Botataung Pagoda, home to Buddha’s first sacred hair relic

Botataung Pagoda, home to Buddha’s first sacred hair relic

Per Buddhist beliefs, in the 6th century B.C, Buddha was enlightened at the foot of a Bodhi tree in India. On the 49th day after Buddha was enlightened, two trader brothers from what is now known as Yangon, Tapussa and Bhallika, met Buddha and offered honey cakes.

Buddha, knowing that in the future Buddhism would flourish in Myanmar, gave eight strands of his sacred hair to Tapussa and Bhallika. The strands of hair were sent to Yangon by ship, and King Okkalapa took possession of the sacred hair relics following a guard of honour to welcome them.

The hair relics were placed at the site where Botataung Pagoda stands today. The King gave one hair relic to each of the brothers. Tapussa, the elder brother, protected his hair relic and built a pagoda over it. The other hair relics were taken to Theinkothara Hill and enshrined. The famed Shwedagon Pagoda was later built over it.

Over time, Botataung Pagoda became home to three additional strands of Buddha’s hair relics and two body relics.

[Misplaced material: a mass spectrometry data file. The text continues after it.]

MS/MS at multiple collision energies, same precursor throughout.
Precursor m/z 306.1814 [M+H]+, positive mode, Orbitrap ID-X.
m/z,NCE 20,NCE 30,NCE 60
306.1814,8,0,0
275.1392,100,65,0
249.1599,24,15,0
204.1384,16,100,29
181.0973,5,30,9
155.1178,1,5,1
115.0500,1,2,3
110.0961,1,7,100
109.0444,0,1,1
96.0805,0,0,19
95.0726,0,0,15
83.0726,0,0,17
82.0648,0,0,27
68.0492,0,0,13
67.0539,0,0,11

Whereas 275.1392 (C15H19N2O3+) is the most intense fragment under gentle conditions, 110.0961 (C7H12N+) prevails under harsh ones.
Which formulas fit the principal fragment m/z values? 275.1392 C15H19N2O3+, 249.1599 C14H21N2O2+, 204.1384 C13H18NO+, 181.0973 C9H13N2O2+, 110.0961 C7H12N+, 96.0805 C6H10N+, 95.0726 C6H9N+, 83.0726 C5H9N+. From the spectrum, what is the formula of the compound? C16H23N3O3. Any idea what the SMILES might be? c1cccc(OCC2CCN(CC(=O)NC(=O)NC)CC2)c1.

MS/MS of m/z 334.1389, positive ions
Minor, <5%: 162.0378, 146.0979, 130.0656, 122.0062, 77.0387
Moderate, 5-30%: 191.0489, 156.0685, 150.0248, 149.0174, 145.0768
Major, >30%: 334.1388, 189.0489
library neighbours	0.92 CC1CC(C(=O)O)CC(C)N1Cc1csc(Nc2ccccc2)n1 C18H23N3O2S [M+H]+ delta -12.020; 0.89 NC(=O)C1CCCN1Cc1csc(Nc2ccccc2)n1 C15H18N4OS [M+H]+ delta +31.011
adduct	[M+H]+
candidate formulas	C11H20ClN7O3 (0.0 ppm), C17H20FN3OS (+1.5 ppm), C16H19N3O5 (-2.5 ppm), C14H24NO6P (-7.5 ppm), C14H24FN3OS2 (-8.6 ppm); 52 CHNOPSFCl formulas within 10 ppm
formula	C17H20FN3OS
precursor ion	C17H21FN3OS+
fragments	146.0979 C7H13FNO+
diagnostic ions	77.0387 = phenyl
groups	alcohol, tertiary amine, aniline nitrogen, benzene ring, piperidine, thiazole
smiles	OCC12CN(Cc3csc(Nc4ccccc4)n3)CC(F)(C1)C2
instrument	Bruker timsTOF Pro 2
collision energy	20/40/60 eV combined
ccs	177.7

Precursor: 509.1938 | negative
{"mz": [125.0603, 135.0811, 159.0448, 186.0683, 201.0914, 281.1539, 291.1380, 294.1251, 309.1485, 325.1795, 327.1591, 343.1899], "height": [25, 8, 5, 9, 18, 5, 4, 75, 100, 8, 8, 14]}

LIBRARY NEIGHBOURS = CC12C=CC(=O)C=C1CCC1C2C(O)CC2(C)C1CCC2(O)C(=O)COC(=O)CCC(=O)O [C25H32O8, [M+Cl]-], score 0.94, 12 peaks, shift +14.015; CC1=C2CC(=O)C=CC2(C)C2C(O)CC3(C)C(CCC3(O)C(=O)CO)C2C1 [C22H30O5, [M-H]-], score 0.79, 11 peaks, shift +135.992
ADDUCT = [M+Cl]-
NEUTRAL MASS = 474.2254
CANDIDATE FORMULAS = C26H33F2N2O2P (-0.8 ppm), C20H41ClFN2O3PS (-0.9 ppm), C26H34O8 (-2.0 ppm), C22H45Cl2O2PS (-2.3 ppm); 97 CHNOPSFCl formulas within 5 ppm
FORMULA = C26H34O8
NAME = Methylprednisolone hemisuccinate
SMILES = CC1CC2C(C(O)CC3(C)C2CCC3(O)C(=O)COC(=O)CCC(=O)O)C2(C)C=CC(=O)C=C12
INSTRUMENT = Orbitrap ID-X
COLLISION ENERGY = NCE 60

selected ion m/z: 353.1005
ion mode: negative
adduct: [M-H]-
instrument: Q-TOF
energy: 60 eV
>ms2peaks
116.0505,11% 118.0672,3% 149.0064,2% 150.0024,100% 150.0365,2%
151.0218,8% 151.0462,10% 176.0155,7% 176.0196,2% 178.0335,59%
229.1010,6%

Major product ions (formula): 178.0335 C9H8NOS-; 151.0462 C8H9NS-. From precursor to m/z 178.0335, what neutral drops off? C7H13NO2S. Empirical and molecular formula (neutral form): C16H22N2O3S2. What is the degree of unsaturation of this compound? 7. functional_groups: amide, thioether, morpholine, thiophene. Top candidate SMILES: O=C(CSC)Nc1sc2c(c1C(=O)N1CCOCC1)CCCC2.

During World War II, Botataung Pagoda was bombed and ruined. After the war had finished, a rehabilitation committee decided to rebuild the pagoda. During the construction, a relic chamber with a stone case was found. Inside this cone was a tiny gold cylinder containing two small body relics, each the size of mustard seeds, and a sacred hair relic. The construction of the new pagoda was completed in 1953, with an internal cavity that shows the site of the ancient relic chamber.

We visited this pagoda during the Thadingyut Festival (the Lighting Festival of Myanmar), which is a celebration to welcome Buddha’s decent from the heaven after he preached the Abhidhamma to his mother, Maya, who was reborn in the heaven.

The pagoda was packed with mostly local tourists, wishing to pay homage to Buddha. Although the site is large, people mostly visit to see the sacred hair and body relics of Buddha. Given they were there to worship Buddha, it was surprising to have multiple people pushing in front of us as we were patiently lined up to visit the internal cavity of the pagoda.

I am glad that we visited Botataung Pagoda, however at a cost of 6,000kyats to enter, I would suggest visiting on a quieter day so you can have a peaceful trip.

Opening Hours Daily  from 6:00 am to 8:00 pm.
Entry Fee 6,000kyat
Location Strand Road, Yangon